Why Blu-ray's Better Than DVD
New format trumps its predecessor, plain and simple.
March 25, 2009 - Having soundly defeated HD DVD, Blu-ray now reigns supreme atop the home video format hierarchy. But in spite of that convincing victory, BD technology has yet to be fully embraced by consumers. Like that nagging fly that you just can't seem to swat, standard-def DVD is still buzzing around.
Last week, we made a pretty convincing case as to why DVD could be viewed as "better" than Blu-ray. To the delight of those of you who ripped us a new one after reading that article (we love a good controversy), this counter-argument will attempt to prove the opposing view: Why Blu-ray is better than DVD.
There's no denying that Blu-ray is technically superior. The picture looks amazing and features like BD-Live, when properly showcased, are unrivaled.
The hardware may be expensive, but if you're a serious gamer you probably already own a PS3. Problem solved.
The gloves have come off. It's on like Donkey Kong! (Insert your own clich? here.) And the Blu-ray vs. DVD battle continues. Check out our reasons why we think Blu-ray is better than DVD, and let us know what you think in the comments below.
Freakin' Awesome Picture
There's no arguing that Blu-ray is the superior format when it comes to audio and video. It just is. With a resolution that's six times that of DVD, a quick check of any blockbuster Blu-ray will amaze you with 1080p sharpness. The colors, the detail, and the clarity of motion are all vastly improved over their DVD counterparts.
You don't have to be a math genius to figure out that 1080 is more than 420, but as videophiles know, what that really means is that you're getting more than two and a half times as much visual information in those tiny little lines on your screen, and that makes for five times the amount of detail. That allows for more detail, definition and dimension than you normally get on DVD.
These days, a lot of films are made with high-definition cameras, so Blu-ray is able to provide an image much closer to the source. That makes for a picture that's truer to life and far more attractive than anything in standard-def. And that's not just the case with new releases either. Even older titles like The Godfather, animated features like Sleeping Beauty and black and white classics like Casablanca benefit from this technology. It's like discovering your favorite films all over again... for the first time. Or something.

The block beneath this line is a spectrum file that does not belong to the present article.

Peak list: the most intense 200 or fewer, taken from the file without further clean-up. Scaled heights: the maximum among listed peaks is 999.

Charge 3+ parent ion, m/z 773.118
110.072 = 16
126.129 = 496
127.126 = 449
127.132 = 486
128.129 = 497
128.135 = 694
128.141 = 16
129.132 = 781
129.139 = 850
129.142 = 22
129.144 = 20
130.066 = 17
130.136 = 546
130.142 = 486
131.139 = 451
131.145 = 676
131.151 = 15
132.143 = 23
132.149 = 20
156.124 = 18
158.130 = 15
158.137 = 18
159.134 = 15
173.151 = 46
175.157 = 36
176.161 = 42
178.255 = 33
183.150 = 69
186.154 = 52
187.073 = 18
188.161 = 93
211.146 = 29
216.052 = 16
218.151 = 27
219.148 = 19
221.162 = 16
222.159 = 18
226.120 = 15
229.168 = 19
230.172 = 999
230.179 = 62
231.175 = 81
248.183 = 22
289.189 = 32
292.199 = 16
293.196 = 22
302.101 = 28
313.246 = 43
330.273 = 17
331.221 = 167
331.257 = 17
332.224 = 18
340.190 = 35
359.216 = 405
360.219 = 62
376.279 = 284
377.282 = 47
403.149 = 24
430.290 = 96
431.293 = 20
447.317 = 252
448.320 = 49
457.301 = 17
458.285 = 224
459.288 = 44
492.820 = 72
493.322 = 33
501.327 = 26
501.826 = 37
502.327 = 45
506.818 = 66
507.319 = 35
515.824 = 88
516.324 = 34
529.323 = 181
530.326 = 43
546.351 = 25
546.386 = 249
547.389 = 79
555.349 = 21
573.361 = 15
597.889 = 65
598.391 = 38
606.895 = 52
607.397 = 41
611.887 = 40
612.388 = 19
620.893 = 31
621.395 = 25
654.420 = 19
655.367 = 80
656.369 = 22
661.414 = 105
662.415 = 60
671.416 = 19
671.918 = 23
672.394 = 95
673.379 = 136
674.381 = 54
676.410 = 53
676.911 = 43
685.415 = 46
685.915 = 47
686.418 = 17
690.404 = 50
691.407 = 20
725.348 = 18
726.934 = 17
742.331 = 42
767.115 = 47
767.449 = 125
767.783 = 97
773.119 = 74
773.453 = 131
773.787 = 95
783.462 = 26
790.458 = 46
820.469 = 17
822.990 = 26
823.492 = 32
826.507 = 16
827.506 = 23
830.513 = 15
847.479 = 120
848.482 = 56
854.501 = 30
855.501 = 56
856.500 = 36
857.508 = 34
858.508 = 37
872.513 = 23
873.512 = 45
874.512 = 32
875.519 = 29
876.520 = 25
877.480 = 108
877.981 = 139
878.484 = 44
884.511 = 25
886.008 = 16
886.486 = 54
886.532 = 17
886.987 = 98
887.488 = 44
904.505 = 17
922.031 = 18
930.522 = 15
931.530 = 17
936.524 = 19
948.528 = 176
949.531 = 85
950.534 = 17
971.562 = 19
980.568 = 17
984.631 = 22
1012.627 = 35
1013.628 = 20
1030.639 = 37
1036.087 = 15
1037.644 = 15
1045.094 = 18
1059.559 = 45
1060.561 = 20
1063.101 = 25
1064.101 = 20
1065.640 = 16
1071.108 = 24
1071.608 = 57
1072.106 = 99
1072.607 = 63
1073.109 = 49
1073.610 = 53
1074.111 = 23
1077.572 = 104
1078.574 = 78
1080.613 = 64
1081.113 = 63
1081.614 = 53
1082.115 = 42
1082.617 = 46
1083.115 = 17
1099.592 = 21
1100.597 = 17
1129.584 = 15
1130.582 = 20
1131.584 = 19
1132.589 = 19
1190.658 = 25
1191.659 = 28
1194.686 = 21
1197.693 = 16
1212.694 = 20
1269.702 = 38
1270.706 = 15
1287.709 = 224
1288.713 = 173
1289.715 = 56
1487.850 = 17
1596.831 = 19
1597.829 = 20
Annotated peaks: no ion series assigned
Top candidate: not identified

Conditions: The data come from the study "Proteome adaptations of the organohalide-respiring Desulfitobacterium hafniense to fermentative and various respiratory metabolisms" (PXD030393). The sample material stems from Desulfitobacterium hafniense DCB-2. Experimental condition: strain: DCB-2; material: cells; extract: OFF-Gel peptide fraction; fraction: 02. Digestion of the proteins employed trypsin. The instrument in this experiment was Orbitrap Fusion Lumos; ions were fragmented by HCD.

Any legit home theater enthusiast knows that sound is truly 50 percent of the entertainment viewing experience. It's a good thing, then, that Blu-ray's awesome visuals are matched by the stunning depth and complexity of the surround-sound, with certain discs offering 7.1 surround and all discs providing an infinitely more crisp and clear audio presentation.
Even if your home theater is not equipped to handle full 7.1 channel surround sound, the digital Dolby TrueHD and lossless DTS-HD Master Audio tracks that come on most Blu-ray discs are more than sufficient to blow the roof off your living room.
Listening to an amazing audio presentation like the one offered on the recent Akira Blu-ray will change the way you hear movies. There's nothing like the rich, full, booming sound you get from a truly immersive mix that you can feel down to your bones. Even in a more quiet, subtle film, you'll hear background details you might have otherwise missed. Nothing draws you into a film more than feeling like you are right there in the middle of the action.
DVD simply can't match the aural awesomeness of Blu-ray. End of story.
Mo' Better Blus
Blu-ray discs allow more creative potential for the film's extras, animated menus, pop-up tracks and picture-in-picture features and commentaries. And, of course, there are all the interactive possibilities of BD-Live -- more on that in a sec.
The Blu-ray experience allows viewers to explore menu options without leaving the movie, and to bookmark favorite scenes -- two simple features that have a big impact once you actually begin to make use of them.
We'll be the first to admit that BD-Live has left us wanting. The blame for this, however, lies at the feet of the studios who have not fully grasped how to leverage this amazing technology.
BD-Live, for any n00bs who might be reading this, is a set of special online features available on compatible titles to viewers with an Internet-ready player. You can download extra content, checkout online bonus features, and participate in interactive chats. Where DVD might have allowed you to listen to a director's prerecorded commentary, BD-Live can take you right into his living room for a real-time conversation about the film -- Universal offered just that with Guillermo del Toro on the Hellboy II: The Golden Army Blu-ray.